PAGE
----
National Writing Project in Atlanta: What could making mean for your classroom?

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My History with the Writing Project

In 2005, I spent my summer writing, reflecting, and learning as a participant in the North Star of Texas Writing Project. This university-based site was a part of the larger National Writing Project that focuses on creating teacher leaders that help every student realize they have the ability to become a great writer. Consider the vision statement of the National Writing Project.

“Writing in its many forms is the signature means of communication in the 21st century. The NWP envisions a future where every person is an accomplished writer, engaged learner, and active participant in a digital, interconnected world.”

I loved the experience so much that I continued to participate as a technology leader for the next few summers and attend the yearly NWP conference.

If you want to immerse yourself in a pool of passionate and progressive educators, this is a great conference to attend!

I think it was the 2006 conference where I sat in a room full of educators and was introduced to Googledocs for the first time (it was still in beta at the time because it had only recently been acquired from Writely.) We were all on different computers but looking a blank document and all writing at the same time. Watching the words appear on my screen felt magical! I was in love and knew that this amazing educator tool would transform the way my students collaborated on writing. I went home and started using Googledocs in my classroom (almost a decade ago!) which of course did totally transform the way my students write and the way I teach!


National Writing Project Conference 2016

Fast forward ten years….. This year, I’ve been invited to speak at the National Writing Project Meeting in Atlanta this week on how making in the library can be incorporated with classroom instruction. I’m honored to be a part of this workshop with:

  • Buffy Hamilton, Title I Writing teacher, former librarian; Atlanta, GA
  • Zach Duensing, Nashville Public Library
  • Valerie Jopeck, Elementary Library Education Specialist, Fairfax County Public Schools, VA
  • K-Fai Steele, Program Associate, National Writing Project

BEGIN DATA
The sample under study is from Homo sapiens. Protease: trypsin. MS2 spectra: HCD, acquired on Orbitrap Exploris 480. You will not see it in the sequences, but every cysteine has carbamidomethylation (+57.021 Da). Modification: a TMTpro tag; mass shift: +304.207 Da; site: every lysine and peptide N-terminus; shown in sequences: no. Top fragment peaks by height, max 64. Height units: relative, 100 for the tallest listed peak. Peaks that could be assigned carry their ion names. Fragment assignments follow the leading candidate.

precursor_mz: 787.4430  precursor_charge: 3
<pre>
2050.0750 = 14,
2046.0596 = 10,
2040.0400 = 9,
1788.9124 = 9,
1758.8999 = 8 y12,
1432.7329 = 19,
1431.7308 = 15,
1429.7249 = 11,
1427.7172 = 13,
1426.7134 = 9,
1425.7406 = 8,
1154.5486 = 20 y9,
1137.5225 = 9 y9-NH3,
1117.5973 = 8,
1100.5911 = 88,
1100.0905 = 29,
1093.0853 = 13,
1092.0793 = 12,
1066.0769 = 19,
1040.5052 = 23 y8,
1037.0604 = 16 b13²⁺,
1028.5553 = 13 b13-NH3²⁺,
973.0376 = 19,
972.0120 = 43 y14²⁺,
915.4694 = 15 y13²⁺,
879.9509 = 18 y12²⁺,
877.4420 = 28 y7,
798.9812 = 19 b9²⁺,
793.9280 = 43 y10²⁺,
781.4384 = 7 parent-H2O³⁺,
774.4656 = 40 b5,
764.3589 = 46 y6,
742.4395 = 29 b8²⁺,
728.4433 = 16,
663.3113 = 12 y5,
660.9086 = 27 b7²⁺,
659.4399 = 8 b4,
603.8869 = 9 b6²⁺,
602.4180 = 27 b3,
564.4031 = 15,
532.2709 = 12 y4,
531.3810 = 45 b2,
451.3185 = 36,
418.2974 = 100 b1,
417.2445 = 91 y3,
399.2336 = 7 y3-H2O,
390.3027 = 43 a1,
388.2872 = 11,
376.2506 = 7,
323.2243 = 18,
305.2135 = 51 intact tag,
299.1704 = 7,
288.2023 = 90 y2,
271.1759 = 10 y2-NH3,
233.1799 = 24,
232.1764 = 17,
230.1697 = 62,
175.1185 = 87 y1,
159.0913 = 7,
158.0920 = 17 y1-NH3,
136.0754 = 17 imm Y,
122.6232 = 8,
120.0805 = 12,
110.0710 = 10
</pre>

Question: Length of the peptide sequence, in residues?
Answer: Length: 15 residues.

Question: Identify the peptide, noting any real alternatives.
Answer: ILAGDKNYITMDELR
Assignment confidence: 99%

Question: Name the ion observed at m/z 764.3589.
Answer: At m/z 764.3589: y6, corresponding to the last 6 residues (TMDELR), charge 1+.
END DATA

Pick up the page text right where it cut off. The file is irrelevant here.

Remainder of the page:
Our session

If you are in town for NCTE, you should attend this dynamic workshop! (Register here) Each of us will talk about our own practice, but even better, we are going to workshop with participating teachers by breaking into small focus groups and focusing on interested themes and really work together to think about how making and school libraries “can work together to support students’ learning.”

Full session info below:

B31: The Makerspace in the Library: What it Means for Your Classroom

1:30pm – 3:00pm Omni, M3 Meeting Level, North Tower, Hickory

Makerspaces are rapidly being implemented in libraries both in and out of schools, and within this change, the role of the librarian is changing. What are the impacts of this change on the our school communities? Is this phenomenon here to stay? What are the implications for writing teachers, and the larger connected learning ecosystem? Join us in a conversation on making in libraries today, and talk with us about how makerspaces and school libraries can work together to support your students’ learning.

Making and Literacy

Just as Googledocs did for classroom instruction, will making and literacy become wide spread and have a profound effect on how classrooms teach curricular content? Will makerspaces become an example of Seymour Papert’s ideas about “learning environments in which children collaborate around meaningful projects and powerful ideas?”

I look forward to learning and growing this week and sharing back the important conversations that educators bring to the table! See you in Atlanta!




One thought on “National Writing Project in Atlanta: What could making mean for your classroom?

  1. Pingback: What a Makerspace can mean for the Writing Classroom -Takeaways from NWP Annual Meeting | Create, Collaborate, Innovate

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